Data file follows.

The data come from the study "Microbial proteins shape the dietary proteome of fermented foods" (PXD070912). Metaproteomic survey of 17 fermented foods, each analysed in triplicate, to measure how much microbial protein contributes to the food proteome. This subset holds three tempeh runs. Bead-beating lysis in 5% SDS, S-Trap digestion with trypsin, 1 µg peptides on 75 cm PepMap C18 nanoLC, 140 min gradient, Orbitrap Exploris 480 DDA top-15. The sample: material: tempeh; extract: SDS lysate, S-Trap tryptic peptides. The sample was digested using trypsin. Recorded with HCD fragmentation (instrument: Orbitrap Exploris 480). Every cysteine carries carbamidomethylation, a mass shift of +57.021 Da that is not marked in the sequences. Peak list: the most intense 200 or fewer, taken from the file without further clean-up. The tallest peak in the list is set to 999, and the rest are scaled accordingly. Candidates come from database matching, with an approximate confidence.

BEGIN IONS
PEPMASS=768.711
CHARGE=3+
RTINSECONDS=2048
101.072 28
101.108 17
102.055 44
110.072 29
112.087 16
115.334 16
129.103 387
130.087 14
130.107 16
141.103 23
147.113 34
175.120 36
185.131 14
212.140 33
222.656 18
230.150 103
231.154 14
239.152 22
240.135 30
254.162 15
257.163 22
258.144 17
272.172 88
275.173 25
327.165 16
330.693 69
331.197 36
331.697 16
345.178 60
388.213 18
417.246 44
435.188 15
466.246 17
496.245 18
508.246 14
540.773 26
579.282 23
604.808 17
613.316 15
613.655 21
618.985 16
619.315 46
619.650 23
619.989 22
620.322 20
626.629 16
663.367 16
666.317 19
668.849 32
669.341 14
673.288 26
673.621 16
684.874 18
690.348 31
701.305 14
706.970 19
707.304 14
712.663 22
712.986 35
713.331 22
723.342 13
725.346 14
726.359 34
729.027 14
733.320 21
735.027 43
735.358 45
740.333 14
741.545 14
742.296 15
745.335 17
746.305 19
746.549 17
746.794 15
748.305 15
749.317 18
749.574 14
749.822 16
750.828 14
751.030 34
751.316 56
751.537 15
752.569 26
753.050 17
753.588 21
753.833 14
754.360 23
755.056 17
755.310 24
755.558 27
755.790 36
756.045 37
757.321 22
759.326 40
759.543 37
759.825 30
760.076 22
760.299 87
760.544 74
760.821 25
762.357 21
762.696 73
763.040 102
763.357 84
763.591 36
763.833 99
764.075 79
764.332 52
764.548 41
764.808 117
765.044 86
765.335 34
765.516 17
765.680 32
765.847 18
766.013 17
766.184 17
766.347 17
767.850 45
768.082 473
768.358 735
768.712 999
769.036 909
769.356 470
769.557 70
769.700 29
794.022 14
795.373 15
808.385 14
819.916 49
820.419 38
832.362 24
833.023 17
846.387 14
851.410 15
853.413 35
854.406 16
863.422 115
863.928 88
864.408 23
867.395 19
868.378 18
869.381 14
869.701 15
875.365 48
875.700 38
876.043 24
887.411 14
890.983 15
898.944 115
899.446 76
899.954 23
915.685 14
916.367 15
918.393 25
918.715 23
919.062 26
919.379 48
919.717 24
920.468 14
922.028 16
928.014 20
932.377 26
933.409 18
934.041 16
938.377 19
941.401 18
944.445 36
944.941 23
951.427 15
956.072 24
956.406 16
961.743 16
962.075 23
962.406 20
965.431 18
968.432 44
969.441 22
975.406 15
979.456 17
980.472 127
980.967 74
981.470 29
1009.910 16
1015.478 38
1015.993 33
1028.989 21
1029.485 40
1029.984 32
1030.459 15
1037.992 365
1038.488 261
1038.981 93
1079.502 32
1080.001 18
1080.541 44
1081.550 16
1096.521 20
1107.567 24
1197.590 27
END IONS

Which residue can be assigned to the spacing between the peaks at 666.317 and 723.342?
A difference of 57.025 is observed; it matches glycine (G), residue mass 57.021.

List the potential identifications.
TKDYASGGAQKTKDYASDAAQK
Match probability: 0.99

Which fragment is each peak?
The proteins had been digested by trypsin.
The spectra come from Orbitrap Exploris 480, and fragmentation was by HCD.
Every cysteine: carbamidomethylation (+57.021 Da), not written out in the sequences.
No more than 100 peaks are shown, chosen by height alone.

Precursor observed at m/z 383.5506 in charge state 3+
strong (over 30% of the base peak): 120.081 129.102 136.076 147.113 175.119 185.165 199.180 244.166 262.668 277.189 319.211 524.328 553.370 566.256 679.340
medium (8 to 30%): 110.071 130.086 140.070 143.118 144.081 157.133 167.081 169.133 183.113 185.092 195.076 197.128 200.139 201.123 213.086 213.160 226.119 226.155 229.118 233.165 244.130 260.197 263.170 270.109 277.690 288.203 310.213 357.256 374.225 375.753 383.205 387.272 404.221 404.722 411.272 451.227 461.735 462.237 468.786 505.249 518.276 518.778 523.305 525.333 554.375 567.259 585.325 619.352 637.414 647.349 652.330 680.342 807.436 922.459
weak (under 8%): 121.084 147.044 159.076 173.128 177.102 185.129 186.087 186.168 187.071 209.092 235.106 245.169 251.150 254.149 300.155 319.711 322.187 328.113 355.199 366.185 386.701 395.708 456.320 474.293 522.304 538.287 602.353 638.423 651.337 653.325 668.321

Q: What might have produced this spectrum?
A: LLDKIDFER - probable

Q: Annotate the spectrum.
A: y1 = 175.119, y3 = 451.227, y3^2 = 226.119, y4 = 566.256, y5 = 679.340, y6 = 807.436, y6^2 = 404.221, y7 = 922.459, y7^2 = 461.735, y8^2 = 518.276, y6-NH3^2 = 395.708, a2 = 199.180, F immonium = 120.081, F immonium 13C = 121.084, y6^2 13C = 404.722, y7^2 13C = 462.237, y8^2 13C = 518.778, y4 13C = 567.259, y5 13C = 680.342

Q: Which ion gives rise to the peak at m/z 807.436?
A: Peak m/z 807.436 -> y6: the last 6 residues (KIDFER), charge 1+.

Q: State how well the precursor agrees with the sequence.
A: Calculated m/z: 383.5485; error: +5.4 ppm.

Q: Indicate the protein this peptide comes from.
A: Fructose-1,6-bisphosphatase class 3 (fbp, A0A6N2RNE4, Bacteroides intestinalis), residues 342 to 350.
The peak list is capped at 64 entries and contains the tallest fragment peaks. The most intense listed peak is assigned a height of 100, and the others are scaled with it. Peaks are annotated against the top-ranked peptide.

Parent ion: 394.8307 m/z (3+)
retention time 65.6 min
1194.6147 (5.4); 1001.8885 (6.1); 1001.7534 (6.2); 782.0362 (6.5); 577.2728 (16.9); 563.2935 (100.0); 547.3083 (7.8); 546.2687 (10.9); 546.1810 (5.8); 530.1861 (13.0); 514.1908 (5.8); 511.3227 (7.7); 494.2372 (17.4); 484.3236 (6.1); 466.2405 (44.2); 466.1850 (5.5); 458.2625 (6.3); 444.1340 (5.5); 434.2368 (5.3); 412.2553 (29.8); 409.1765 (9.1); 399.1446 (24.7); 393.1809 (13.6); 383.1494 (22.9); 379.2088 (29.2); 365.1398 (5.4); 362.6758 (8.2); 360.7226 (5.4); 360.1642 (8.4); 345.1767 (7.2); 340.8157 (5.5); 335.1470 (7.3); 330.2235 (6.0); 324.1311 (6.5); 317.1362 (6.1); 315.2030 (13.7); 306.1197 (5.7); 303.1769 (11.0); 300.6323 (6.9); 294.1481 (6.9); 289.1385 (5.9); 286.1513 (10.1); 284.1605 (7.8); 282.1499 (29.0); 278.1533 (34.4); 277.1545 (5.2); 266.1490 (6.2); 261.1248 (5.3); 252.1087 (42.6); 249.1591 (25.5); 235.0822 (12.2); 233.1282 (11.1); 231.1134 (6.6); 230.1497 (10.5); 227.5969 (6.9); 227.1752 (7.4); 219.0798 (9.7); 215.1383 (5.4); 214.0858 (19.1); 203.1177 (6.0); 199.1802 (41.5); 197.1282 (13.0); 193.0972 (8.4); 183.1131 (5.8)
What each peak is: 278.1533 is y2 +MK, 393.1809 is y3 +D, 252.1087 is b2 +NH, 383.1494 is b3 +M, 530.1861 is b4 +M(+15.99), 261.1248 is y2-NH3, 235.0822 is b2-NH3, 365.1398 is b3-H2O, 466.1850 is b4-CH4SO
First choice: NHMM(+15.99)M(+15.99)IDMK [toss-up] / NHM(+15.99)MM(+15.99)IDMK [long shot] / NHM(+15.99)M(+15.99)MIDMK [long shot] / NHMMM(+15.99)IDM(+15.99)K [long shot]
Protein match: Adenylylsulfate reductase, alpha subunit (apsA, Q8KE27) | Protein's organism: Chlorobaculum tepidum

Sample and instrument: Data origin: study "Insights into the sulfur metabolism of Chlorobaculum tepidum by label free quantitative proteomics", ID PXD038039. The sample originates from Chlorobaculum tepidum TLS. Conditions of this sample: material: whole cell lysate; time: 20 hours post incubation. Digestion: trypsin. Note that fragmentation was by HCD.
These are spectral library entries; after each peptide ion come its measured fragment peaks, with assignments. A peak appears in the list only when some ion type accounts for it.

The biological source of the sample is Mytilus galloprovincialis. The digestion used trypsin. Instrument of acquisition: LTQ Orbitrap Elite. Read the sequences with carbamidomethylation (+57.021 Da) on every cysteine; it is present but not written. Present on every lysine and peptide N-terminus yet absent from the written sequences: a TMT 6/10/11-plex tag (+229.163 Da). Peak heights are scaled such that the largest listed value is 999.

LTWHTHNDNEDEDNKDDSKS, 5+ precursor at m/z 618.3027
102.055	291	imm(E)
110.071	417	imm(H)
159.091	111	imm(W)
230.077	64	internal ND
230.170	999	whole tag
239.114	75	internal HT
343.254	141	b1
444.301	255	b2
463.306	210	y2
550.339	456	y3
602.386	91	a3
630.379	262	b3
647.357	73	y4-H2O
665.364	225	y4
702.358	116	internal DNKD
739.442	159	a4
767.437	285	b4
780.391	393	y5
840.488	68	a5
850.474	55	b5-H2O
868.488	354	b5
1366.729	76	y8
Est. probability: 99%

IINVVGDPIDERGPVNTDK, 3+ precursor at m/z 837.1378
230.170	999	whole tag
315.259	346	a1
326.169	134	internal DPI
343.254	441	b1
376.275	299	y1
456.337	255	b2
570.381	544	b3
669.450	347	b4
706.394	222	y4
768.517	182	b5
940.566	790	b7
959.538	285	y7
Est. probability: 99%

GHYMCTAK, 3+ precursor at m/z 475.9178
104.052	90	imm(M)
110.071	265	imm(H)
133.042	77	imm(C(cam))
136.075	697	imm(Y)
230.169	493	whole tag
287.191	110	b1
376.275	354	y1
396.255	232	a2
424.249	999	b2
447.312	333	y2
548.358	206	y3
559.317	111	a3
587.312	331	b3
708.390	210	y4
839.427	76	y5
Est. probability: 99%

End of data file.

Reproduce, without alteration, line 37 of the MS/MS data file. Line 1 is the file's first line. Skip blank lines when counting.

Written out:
435.188 15